UK consumer confidence has set a record low for the second successive month.
According to the latest GfK Consumer Confidence Index, overall figures saw a decrease by one point to -41 in June, its lowest score since records began in 1974. Four measures were down in comparison to the May 20th announcement, and one was flat.
The Major Purchase Index, which includes big ticket items such as furniture, has stayed the same in June at -35; this is 30 points lower than this month last year.
The measure for the general economic situation of the country during the last 12 months is down two points at -65; this is 18 points lower than in June 2021.
The index measuring changes in personal finances over the last 12 months has decreased one point to -23; this is 23 points worse than June 2021.
The Savings Index is down one point this month at +9; this is 12 points lower than this time last year.
Joe Staton, Client Strategy Director GfK, says: “With a headline score of -41 for June, the GfK Consumer Confidence Barometer has set a record low for the second successive month. The four scores on our personal finances and the wider UK economic picture have all dropped and our measure on major purchase intentions is flat.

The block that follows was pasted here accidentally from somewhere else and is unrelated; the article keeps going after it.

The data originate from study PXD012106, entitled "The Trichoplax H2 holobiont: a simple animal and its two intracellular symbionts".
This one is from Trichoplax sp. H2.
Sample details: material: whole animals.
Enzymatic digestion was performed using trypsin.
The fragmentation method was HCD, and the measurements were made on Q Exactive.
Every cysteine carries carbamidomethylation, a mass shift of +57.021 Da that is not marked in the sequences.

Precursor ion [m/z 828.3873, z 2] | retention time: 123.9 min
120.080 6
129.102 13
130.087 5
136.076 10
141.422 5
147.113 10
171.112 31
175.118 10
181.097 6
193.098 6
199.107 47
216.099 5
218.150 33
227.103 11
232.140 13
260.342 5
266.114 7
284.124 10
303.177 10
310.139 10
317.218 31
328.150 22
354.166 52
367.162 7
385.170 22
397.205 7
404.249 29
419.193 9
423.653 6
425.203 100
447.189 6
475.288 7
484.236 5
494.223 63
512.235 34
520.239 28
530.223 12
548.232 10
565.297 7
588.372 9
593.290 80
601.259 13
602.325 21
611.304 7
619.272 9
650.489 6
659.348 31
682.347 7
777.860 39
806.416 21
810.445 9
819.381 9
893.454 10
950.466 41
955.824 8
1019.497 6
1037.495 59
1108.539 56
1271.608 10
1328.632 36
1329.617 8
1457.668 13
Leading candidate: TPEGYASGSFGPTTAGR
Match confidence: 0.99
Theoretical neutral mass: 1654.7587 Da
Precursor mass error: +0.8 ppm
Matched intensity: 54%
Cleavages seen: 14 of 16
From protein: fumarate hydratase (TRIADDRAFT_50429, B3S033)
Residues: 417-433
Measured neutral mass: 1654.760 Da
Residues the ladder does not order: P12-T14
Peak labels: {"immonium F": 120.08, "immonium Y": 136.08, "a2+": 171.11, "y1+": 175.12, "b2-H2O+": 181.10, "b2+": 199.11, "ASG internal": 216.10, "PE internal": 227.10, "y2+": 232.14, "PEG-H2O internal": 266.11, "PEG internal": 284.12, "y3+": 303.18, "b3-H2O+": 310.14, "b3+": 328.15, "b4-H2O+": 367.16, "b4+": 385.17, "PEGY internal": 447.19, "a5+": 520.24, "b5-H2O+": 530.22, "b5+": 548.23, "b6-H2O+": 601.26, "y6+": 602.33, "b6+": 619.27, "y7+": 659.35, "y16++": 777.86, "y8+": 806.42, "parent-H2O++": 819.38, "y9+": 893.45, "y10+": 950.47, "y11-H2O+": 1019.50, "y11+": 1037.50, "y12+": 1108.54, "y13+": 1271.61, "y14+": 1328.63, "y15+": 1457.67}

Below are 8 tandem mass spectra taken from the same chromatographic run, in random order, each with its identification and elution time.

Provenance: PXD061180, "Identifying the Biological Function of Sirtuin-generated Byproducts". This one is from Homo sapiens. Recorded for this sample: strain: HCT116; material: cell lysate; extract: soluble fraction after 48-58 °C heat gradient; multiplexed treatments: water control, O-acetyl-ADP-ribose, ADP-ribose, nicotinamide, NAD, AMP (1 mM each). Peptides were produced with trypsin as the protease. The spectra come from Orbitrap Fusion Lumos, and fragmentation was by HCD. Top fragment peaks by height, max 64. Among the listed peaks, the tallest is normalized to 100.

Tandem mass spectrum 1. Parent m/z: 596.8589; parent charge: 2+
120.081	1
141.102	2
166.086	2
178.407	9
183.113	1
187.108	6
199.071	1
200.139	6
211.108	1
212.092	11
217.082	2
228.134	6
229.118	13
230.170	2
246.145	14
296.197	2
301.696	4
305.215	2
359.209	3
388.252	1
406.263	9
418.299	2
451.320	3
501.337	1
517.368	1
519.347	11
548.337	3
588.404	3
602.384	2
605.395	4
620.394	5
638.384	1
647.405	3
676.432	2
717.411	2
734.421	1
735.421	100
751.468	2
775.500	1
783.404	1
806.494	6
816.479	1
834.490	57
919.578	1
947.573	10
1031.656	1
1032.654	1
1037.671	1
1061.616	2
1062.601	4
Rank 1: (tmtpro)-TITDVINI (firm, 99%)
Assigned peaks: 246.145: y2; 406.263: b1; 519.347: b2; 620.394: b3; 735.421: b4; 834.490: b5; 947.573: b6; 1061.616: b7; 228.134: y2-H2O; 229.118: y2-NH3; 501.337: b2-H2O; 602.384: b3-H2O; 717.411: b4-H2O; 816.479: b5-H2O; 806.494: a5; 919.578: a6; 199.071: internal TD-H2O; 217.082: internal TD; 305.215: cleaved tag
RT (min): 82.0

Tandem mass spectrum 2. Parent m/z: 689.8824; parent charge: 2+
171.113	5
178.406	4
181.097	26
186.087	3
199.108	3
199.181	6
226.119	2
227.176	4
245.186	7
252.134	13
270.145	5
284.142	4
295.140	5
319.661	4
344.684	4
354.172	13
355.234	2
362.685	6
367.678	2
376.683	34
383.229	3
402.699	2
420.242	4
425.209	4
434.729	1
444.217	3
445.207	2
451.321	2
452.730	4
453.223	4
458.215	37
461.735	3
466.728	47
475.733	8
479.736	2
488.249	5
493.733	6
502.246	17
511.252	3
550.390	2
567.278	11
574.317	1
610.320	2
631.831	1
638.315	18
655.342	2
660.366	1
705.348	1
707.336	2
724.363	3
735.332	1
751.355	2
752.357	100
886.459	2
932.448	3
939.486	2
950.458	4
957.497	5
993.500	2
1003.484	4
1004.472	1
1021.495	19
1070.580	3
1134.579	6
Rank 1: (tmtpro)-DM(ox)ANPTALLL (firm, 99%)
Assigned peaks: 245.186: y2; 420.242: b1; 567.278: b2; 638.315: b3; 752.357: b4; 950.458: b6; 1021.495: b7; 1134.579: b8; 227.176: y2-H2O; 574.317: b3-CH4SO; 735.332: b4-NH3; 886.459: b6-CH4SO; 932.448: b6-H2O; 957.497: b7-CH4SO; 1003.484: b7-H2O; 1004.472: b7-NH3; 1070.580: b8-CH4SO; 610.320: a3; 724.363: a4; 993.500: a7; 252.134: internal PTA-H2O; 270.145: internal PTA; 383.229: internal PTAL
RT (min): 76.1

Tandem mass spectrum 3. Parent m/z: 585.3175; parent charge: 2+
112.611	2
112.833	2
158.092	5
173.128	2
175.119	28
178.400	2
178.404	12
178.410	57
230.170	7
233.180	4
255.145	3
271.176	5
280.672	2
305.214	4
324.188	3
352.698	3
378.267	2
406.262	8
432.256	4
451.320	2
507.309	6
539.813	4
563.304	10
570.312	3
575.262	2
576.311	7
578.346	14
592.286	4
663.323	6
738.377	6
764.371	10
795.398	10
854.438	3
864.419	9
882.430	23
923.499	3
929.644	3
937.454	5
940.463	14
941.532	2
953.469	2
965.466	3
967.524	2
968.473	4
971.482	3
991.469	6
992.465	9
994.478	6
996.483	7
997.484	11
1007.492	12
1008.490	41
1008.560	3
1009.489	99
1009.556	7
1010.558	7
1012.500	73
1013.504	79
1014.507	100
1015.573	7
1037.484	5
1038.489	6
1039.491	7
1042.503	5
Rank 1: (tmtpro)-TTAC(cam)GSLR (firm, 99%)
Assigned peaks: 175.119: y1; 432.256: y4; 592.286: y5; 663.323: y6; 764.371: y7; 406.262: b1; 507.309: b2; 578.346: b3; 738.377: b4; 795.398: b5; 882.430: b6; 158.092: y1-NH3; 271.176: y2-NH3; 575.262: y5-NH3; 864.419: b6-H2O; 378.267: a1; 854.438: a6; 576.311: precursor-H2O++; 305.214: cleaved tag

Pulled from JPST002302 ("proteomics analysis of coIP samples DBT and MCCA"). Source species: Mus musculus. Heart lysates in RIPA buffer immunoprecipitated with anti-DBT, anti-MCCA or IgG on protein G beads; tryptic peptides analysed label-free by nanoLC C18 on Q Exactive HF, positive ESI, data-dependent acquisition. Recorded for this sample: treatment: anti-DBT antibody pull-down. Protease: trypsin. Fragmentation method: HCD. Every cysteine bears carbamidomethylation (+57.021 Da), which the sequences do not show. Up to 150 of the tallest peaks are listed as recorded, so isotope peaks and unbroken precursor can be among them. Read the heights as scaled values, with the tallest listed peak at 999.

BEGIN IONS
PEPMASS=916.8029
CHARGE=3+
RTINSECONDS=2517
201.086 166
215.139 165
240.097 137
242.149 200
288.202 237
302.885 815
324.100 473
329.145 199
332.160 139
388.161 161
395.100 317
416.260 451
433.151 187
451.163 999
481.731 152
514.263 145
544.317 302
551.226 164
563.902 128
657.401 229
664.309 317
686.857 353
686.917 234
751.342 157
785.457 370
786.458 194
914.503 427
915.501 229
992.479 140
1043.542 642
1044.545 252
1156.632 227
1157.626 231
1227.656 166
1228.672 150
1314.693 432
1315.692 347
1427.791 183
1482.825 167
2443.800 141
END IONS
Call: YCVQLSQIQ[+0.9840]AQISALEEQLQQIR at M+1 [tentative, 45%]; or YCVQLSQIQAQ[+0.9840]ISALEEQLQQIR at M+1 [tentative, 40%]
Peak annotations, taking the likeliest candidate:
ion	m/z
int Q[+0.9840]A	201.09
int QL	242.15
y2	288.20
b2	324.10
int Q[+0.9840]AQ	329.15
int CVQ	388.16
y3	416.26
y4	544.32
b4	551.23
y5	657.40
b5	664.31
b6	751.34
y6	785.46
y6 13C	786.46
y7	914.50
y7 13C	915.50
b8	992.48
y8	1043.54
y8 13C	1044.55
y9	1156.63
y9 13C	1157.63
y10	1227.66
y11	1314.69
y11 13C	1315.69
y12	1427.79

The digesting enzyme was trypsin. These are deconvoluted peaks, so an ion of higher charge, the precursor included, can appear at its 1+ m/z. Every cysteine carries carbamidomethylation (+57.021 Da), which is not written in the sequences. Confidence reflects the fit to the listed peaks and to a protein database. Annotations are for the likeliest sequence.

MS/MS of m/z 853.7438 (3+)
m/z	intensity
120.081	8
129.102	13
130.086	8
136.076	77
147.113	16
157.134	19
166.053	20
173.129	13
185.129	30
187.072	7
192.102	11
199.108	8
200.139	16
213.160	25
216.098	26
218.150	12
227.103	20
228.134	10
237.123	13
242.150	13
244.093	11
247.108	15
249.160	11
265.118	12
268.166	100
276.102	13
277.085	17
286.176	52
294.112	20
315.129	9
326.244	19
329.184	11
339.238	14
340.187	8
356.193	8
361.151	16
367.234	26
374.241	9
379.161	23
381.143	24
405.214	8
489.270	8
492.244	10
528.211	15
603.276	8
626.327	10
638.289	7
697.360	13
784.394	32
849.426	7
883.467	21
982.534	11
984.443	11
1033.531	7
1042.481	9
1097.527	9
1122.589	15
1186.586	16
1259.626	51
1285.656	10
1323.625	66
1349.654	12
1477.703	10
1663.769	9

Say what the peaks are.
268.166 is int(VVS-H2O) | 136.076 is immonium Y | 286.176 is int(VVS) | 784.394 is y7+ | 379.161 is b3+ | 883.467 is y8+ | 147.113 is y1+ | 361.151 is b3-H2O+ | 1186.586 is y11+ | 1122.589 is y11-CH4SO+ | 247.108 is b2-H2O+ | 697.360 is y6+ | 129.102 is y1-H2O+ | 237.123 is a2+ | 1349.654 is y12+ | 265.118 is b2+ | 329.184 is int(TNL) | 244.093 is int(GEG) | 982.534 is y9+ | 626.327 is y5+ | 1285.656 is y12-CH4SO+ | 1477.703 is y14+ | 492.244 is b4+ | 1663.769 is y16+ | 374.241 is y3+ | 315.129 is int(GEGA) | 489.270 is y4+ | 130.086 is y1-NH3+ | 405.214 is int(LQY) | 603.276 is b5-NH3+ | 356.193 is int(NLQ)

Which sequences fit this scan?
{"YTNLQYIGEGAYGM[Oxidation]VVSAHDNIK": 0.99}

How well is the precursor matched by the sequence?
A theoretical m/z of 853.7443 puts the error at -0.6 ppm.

“With prices rising faster than wages, and the prospect of strikes and spiralling inflation causing a summer of discontent, many will be surprised that the index has not dropped further. The consumer mood is currently darker than in the early stages of the Covid pandemic, the result of the 2016 Brexit referendum, and even the shock of the 2008 global financial crisis, and now there’s talk of a looming recession.
“One thing is for sure, Britain faces a stark new economic reality and history shows that consumers will not hesitate to retrench and tighten their purse strings when the going gets tough.”